Thursday, December 18, 2008

It's Christmas Time. Again.

It's that time of year. The "holiday season", which for most people means Christmas. Even atheists and agnostics often celebrate Christmas. But of course, not me. I have Chanukkah, the ultimate holiday example of a battlefield promotion, which manages to be a) almost entirely mysterious to non-Jews and b) the most prominent Jewish holiday on the calendar at the same time.

I don't mind Christmas per se. Indeed, as far as I'm concerned it represents an excellent opportunity to get Chinese food, go see a movie, or hit the ski slopes while seeing virtually no crowds. But a surprisingly big stresser this year is how to respond when someone wishes me "Merry Christmas".

Of course, when unprompted my seasonal well-wish is "Happy Holidays". I've even thought of what I'll say if someone chides me for not saying "Merry Christmas": Ask them why they hate Protestants (What do you think "Christ's Mass" means?). But in many settings, someone will tell me -- with good intentions always -- "Merry Christmas"! And what do I do then?

Stephen Feldman, of course, would tell me that I should reply with a plea: "Please don't wish me a Merry Christmas!" But that seems quite churlish, and cuts against my adopted-Minnesotan instincts. Option two, which is what I tell myself I should do but never can bring myself to pull off, is to shoot back with a bright "Happy Channukah" -- matching sect for sect. But what can I say? I'm a very non-confrontational person. So generally, I just say "thanks -- you too."

But the whole ordeal annoys me. So I'm going to echo Feldman's plea. Happy holidays is the way to go. Jews are already making a concession in pretending that this is the holiday season, when of course the whole reason a podunk holiday like Chanukkah gets elevated to prime status is because this time of year is actually spectacularly unimportant to traditional Jewish ritual and practice (a point which was made by Justice Brennan in Allegheny County v. ACLU, 492 U.S. 573, 646 (1989) (Brennan, J., concurring and dissenting), and has since been ignored by every other person on earth). The least y'all could do is not shove it our faces, or the faces of the various other religious denominations that don't frankly care that Christians like celebrating the birthday of Christ months after it actually happened.

UPDATE: Phoebe Maltz independently explores why (some) Jews dislike Christmas. I think the self-deprivation angle is pretty spot on -- there's an ascetic's pride in separating yourself from the Christian majority specifically by denying yourself what by all accounts is the best day of the year for all a few (I grew up in Bethesda) of your friends. Self-denial turns into bitterness, bitterness turns into hate. Of course, I'd wager that Jews would be less outwardly hostile to Christmas if it wasn't so omnipresent that we had to perpetually and publicly opt out of it. The pride here is coming after the fall -- we can only be proud of standing against Christmas because the alternative is being miserable about it.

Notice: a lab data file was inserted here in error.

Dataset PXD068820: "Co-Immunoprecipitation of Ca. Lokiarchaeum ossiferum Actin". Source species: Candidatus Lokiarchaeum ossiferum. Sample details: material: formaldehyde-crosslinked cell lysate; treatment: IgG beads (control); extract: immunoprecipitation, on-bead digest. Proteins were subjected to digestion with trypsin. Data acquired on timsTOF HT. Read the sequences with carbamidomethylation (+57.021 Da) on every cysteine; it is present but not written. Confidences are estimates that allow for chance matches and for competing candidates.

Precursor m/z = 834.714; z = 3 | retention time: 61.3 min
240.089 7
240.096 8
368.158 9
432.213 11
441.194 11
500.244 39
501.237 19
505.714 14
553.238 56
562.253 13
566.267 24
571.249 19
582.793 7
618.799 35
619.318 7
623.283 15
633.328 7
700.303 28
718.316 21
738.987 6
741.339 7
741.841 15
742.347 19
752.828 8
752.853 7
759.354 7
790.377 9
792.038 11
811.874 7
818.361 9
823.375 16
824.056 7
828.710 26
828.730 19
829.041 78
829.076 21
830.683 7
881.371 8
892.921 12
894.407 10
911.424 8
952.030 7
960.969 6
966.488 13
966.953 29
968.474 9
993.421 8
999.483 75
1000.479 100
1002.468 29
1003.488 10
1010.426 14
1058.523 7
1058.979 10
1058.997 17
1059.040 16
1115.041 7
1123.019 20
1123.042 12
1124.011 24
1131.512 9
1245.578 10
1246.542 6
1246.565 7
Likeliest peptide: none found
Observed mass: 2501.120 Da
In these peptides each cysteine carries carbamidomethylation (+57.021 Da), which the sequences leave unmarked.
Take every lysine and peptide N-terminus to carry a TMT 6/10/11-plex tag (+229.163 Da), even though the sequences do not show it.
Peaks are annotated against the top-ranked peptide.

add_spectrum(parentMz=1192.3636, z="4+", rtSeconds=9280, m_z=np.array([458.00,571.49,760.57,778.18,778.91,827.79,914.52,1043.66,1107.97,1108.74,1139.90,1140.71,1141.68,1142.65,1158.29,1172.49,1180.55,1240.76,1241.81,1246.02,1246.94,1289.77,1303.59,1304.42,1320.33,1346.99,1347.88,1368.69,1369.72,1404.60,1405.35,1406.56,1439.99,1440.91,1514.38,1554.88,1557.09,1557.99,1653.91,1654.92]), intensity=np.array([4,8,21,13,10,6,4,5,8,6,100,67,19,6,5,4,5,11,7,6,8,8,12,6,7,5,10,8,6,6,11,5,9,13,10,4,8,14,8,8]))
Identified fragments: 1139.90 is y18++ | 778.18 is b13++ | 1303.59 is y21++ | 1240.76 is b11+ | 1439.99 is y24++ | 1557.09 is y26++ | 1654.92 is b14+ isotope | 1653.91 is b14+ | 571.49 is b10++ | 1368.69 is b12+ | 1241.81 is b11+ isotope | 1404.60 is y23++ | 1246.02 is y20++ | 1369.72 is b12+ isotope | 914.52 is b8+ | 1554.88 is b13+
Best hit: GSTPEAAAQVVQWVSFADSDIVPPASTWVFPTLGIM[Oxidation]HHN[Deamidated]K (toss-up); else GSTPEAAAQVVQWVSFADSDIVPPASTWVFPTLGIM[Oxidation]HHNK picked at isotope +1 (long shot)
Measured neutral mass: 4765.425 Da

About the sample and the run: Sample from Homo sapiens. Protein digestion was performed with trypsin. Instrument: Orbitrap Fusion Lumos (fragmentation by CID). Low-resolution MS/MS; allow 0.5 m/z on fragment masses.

UPDATE #2: Another contribution, courtesy of Howard Wasserman, examines what Christmas specials Jewish children are allowed to watch. I actually don't know if I saw any of these.


Wonders for Oyarsa said...

I'm a Christian, and so are the members of my family. My father has noticed in the business world that he almost always receives the bland "Happy Holiday" cards, with one exception - Jewish colleagues in Israel always send him Christmas cards. I'm not sure what to make of that, but I certainly find it interesting.

PG said...

It's different among different religions. Perhaps because Christians are a tiny minority in India, my parents and most other Hindus I know are quite happy to accept all of Christmas's secular and commercialized aspects. If you go to India in the last couple of weeks of December, you'll see plenty of Christmas trees, Santas, etc in Hindu-owned and -patronized businesses -- just not Nativity scenes or other references to the "reason for the season."

There are some Hindu hard-liners who are hostile to Christmas, but less so than they are to Valentine's Day. Hindus are down with getting together with family and handing around gifts, whereas this kissy kissy business is clearly an evil Western import.

I was dissecting last night why I don't remember ever having believed in Santa, and I realized that it's probably because my parents initially didn't celebrate Christmas when they came to the U.S. They would give each other and us gifts on Hindu holidays when that was appropriate, but they didn't start the Christmas shtick until we started going to pre-school and came home demanding gifts on Dec. 25. At that point the gifts on Hindu holidays diminished to always being new clothes to wear for the holiday, and our "real" gifts, i.e. stuff we wanted, would be given at Christmas. At that point the jig was up for convincing us that some big fat white man in a red suit was responsible for giving us the gifts, although for a few years my mother gamely signed the "from" tag as Santa.

I suppose this could be seen as an example of our assimilation's displacing some of our own traditions, but it's difficult to be sure of that, since a gift of clothing and fruit IS the actual Hindu tradition, whereas a Nintendo may as well be given on Dec. 25 as any other time of year.